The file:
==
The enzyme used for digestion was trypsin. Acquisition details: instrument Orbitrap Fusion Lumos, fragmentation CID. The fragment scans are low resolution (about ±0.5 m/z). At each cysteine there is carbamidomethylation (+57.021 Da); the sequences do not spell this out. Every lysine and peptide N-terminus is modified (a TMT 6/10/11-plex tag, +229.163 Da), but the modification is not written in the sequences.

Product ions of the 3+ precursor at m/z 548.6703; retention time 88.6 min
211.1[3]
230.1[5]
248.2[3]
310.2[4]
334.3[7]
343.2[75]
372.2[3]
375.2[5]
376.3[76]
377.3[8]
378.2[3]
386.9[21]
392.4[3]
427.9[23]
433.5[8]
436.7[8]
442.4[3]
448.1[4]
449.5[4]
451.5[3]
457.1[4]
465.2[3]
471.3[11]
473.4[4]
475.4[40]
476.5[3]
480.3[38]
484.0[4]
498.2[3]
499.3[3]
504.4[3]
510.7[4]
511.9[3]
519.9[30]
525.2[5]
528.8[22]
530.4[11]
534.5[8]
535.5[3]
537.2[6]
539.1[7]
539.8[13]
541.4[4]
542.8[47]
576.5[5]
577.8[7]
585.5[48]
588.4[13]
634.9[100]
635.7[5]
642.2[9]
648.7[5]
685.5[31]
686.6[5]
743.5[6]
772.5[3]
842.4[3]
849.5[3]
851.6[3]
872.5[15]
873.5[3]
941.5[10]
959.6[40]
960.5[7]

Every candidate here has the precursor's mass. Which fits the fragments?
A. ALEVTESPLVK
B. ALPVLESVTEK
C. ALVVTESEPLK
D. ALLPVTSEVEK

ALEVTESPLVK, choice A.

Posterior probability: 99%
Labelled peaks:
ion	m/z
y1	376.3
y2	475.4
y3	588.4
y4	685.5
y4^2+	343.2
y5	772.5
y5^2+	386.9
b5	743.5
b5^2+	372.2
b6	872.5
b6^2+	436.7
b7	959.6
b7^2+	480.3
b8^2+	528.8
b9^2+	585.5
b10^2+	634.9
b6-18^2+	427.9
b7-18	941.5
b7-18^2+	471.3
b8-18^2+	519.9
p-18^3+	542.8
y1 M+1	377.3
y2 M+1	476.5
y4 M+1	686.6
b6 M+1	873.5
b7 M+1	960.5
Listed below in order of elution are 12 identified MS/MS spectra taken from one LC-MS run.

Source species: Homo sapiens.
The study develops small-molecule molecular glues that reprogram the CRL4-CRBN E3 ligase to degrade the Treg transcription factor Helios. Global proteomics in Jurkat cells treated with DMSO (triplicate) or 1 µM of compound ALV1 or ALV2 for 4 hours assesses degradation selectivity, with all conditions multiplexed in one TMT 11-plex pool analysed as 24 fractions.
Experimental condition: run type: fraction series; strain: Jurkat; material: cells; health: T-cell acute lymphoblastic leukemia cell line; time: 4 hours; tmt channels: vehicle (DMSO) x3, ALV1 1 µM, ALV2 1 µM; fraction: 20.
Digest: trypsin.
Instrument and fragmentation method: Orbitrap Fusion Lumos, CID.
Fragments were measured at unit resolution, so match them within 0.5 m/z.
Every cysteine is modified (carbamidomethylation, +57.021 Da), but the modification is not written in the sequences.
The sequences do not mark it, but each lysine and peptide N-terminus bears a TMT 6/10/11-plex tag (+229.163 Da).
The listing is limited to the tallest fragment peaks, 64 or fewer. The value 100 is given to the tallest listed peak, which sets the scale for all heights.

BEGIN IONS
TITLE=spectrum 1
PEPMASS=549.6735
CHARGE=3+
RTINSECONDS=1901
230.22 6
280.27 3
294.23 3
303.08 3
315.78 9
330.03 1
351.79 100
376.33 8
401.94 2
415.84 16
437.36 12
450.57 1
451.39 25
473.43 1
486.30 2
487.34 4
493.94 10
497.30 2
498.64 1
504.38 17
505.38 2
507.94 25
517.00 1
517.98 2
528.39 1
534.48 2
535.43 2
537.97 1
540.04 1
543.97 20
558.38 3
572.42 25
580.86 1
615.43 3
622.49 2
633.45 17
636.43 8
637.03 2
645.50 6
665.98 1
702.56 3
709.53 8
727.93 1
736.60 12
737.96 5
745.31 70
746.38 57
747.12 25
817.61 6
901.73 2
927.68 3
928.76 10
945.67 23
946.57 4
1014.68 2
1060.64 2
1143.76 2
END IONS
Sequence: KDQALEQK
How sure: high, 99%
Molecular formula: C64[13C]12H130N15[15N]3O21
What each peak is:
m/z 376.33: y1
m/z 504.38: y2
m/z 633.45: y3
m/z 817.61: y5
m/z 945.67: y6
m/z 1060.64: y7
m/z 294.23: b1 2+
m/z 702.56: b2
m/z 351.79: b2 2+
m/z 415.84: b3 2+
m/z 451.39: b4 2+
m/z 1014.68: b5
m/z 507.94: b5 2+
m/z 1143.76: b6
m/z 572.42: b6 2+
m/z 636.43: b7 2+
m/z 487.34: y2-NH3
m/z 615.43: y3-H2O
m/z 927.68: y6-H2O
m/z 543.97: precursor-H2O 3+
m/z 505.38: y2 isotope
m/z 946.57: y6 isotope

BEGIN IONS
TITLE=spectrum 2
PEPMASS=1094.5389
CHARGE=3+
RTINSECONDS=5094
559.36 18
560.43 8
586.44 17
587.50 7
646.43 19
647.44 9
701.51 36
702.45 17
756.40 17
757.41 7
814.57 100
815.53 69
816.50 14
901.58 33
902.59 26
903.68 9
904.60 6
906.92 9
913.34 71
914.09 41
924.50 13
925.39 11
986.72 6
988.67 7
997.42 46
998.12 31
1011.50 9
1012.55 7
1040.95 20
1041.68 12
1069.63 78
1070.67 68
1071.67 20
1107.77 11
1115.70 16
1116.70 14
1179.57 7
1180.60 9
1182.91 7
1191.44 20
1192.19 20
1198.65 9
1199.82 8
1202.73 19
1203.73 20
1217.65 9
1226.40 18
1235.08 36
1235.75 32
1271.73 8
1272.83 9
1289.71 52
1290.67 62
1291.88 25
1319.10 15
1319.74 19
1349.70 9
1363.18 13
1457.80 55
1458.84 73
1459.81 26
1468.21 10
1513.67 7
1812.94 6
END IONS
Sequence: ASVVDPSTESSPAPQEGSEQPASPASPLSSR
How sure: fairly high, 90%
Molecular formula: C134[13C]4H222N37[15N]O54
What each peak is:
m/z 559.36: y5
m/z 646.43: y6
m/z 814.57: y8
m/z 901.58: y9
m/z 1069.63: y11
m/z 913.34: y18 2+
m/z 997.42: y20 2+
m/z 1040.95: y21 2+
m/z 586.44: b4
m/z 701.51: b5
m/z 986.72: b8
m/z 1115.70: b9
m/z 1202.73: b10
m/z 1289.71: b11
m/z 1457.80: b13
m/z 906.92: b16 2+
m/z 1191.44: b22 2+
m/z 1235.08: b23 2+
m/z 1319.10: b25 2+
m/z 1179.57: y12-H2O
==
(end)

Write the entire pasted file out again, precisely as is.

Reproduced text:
The enzyme used for digestion was trypsin. Acquisition details: instrument Orbitrap Fusion Lumos, fragmentation CID. The fragment scans are low resolution (about ±0.5 m/z). At each cysteine there is carbamidomethylation (+57.021 Da); the sequences do not spell this out. Every lysine and peptide N-terminus is modified (a TMT 6/10/11-plex tag, +229.163 Da), but the modification is not written in the sequences.

Product ions of the 3+ precursor at m/z 548.6703; retention time 88.6 min
211.1[3]
230.1[5]
248.2[3]
310.2[4]
334.3[7]
343.2[75]
372.2[3]
375.2[5]
376.3[76]
377.3[8]
378.2[3]
386.9[21]
392.4[3]
427.9[23]
433.5[8]
436.7[8]
442.4[3]
448.1[4]
449.5[4]
451.5[3]
457.1[4]
465.2[3]
471.3[11]
473.4[4]
475.4[40]
476.5[3]
480.3[38]
484.0[4]
498.2[3]
499.3[3]
504.4[3]
510.7[4]
511.9[3]
519.9[30]
525.2[5]
528.8[22]
530.4[11]
534.5[8]
535.5[3]
537.2[6]
539.1[7]
539.8[13]
541.4[4]
542.8[47]
576.5[5]
577.8[7]
585.5[48]
588.4[13]
634.9[100]
635.7[5]
642.2[9]
648.7[5]
685.5[31]
686.6[5]
743.5[6]
772.5[3]
842.4[3]
849.5[3]
851.6[3]
872.5[15]
873.5[3]
941.5[10]
959.6[40]
960.5[7]

Every candidate here has the precursor's mass. Which fits the fragments?
A. ALEVTESPLVK
B. ALPVLESVTEK
C. ALVVTESEPLK
D. ALLPVTSEVEK

ALEVTESPLVK, choice A.

Posterior probability: 99%
Labelled peaks:
ion	m/z
y1	376.3
y2	475.4
y3	588.4
y4	685.5
y4^2+	343.2
y5	772.5
y5^2+	386.9
b5	743.5
b5^2+	372.2
b6	872.5
b6^2+	436.7
b7	959.6
b7^2+	480.3
b8^2+	528.8
b9^2+	585.5
b10^2+	634.9
b6-18^2+	427.9
b7-18	941.5
b7-18^2+	471.3
b8-18^2+	519.9
p-18^3+	542.8
y1 M+1	377.3
y2 M+1	476.5
y4 M+1	686.6
b6 M+1	873.5
b7 M+1	960.5
Listed below in order of elution are 12 identified MS/MS spectra taken from one LC-MS run.

Source species: Homo sapiens.
The study develops small-molecule molecular glues that reprogram the CRL4-CRBN E3 ligase to degrade the Treg transcription factor Helios. Global proteomics in Jurkat cells treated with DMSO (triplicate) or 1 µM of compound ALV1 or ALV2 for 4 hours assesses degradation selectivity, with all conditions multiplexed in one TMT 11-plex pool analysed as 24 fractions.
Experimental condition: run type: fraction series; strain: Jurkat; material: cells; health: T-cell acute lymphoblastic leukemia cell line; time: 4 hours; tmt channels: vehicle (DMSO) x3, ALV1 1 µM, ALV2 1 µM; fraction: 20.
Digest: trypsin.
Instrument and fragmentation method: Orbitrap Fusion Lumos, CID.
Fragments were measured at unit resolution, so match them within 0.5 m/z.
Every cysteine is modified (carbamidomethylation, +57.021 Da), but the modification is not written in the sequences.
The sequences do not mark it, but each lysine and peptide N-terminus bears a TMT 6/10/11-plex tag (+229.163 Da).
The listing is limited to the tallest fragment peaks, 64 or fewer. The value 100 is given to the tallest listed peak, which sets the scale for all heights.

BEGIN IONS
TITLE=spectrum 1
PEPMASS=549.6735
CHARGE=3+
RTINSECONDS=1901
230.22 6
280.27 3
294.23 3
303.08 3
315.78 9
330.03 1
351.79 100
376.33 8
401.94 2
415.84 16
437.36 12
450.57 1
451.39 25
473.43 1
486.30 2
487.34 4
493.94 10
497.30 2
498.64 1
504.38 17
505.38 2
507.94 25
517.00 1
517.98 2
528.39 1
534.48 2
535.43 2
537.97 1
540.04 1
543.97 20
558.38 3
572.42 25
580.86 1
615.43 3
622.49 2
633.45 17
636.43 8
637.03 2
645.50 6
665.98 1
702.56 3
709.53 8
727.93 1
736.60 12
737.96 5
745.31 70
746.38 57
747.12 25
817.61 6
901.73 2
927.68 3
928.76 10
945.67 23
946.57 4
1014.68 2
1060.64 2
1143.76 2
END IONS
Sequence: KDQALEQK
How sure: high, 99%
Molecular formula: C64[13C]12H130N15[15N]3O21
What each peak is:
m/z 376.33: y1
m/z 504.38: y2
m/z 633.45: y3
m/z 817.61: y5
m/z 945.67: y6
m/z 1060.64: y7
m/z 294.23: b1 2+
m/z 702.56: b2
m/z 351.79: b2 2+
m/z 415.84: b3 2+
m/z 451.39: b4 2+
m/z 1014.68: b5
m/z 507.94: b5 2+
m/z 1143.76: b6
m/z 572.42: b6 2+
m/z 636.43: b7 2+
m/z 487.34: y2-NH3
m/z 615.43: y3-H2O
m/z 927.68: y6-H2O
m/z 543.97: precursor-H2O 3+
m/z 505.38: y2 isotope
m/z 946.57: y6 isotope

BEGIN IONS
TITLE=spectrum 2
PEPMASS=1094.5389
CHARGE=3+
RTINSECONDS=5094
559.36 18
560.43 8
586.44 17
587.50 7
646.43 19
647.44 9
701.51 36
702.45 17
756.40 17
757.41 7
814.57 100
815.53 69
816.50 14
901.58 33
902.59 26
903.68 9
904.60 6
906.92 9
913.34 71
914.09 41
924.50 13
925.39 11
986.72 6
988.67 7
997.42 46
998.12 31
1011.50 9
1012.55 7
1040.95 20
1041.68 12
1069.63 78
1070.67 68
1071.67 20
1107.77 11
1115.70 16
1116.70 14
1179.57 7
1180.60 9
1182.91 7
1191.44 20
1192.19 20
1198.65 9
1199.82 8
1202.73 19
1203.73 20
1217.65 9
1226.40 18
1235.08 36
1235.75 32
1271.73 8
1272.83 9
1289.71 52
1290.67 62
1291.88 25
1319.10 15
1319.74 19
1349.70 9
1363.18 13
1457.80 55
1458.84 73
1459.81 26
1468.21 10
1513.67 7
1812.94 6
END IONS
Sequence: ASVVDPSTESSPAPQEGSEQPASPASPLSSR
How sure: fairly high, 90%
Molecular formula: C134[13C]4H222N37[15N]O54
What each peak is:
m/z 559.36: y5
m/z 646.43: y6
m/z 814.57: y8
m/z 901.58: y9
m/z 1069.63: y11
m/z 913.34: y18 2+
m/z 997.42: y20 2+
m/z 1040.95: y21 2+
m/z 586.44: b4
m/z 701.51: b5
m/z 986.72: b8
m/z 1115.70: b9
m/z 1202.73: b10
m/z 1289.71: b11
m/z 1457.80: b13
m/z 906.92: b16 2+
m/z 1191.44: b22 2+
m/z 1235.08: b23 2+
m/z 1319.10: b25 2+
m/z 1179.57: y12-H2O